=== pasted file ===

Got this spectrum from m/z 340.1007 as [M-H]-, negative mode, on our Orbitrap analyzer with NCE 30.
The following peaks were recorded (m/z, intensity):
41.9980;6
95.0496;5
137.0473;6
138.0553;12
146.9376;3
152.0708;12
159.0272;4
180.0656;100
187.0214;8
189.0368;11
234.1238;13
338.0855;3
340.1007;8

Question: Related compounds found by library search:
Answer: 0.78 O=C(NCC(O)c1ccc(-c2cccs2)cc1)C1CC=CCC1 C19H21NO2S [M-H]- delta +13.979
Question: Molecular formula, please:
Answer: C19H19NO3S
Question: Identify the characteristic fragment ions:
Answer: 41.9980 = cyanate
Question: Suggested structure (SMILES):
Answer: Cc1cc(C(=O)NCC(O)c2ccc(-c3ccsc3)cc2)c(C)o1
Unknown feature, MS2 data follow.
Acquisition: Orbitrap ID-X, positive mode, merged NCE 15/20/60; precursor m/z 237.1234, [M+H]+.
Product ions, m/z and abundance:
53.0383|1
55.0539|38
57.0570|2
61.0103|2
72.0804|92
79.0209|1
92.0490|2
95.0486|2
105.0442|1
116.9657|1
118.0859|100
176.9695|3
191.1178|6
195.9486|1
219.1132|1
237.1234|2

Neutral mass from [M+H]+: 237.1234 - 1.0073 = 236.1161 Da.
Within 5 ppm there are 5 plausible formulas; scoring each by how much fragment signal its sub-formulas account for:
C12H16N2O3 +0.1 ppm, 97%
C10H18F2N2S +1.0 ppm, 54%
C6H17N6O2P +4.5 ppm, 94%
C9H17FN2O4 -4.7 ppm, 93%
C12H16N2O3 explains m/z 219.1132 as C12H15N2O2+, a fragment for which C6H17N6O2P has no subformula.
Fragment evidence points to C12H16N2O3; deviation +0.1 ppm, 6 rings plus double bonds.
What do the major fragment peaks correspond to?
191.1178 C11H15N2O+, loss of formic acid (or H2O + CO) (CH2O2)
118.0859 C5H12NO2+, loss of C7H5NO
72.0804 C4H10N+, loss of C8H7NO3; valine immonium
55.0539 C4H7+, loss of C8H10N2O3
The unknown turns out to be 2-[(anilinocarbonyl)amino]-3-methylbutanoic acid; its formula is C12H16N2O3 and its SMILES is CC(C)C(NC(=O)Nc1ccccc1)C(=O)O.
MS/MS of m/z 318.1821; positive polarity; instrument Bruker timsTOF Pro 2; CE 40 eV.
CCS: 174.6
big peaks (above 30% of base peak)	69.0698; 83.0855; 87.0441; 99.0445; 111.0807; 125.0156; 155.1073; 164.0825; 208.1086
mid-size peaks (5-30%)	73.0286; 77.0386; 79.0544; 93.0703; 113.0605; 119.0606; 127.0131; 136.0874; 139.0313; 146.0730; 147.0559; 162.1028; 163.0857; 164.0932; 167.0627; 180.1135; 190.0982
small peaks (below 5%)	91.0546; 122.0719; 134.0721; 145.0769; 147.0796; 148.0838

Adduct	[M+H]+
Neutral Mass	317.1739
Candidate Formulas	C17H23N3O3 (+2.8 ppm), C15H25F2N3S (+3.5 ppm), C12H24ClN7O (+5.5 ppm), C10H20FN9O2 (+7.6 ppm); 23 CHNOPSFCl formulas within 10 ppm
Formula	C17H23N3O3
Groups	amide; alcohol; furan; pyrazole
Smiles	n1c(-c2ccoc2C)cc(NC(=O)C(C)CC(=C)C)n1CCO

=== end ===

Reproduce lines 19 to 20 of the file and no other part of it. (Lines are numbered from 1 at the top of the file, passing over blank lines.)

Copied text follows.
Answer: C19H19NO3S
Question: Identify the characteristic fragment ions: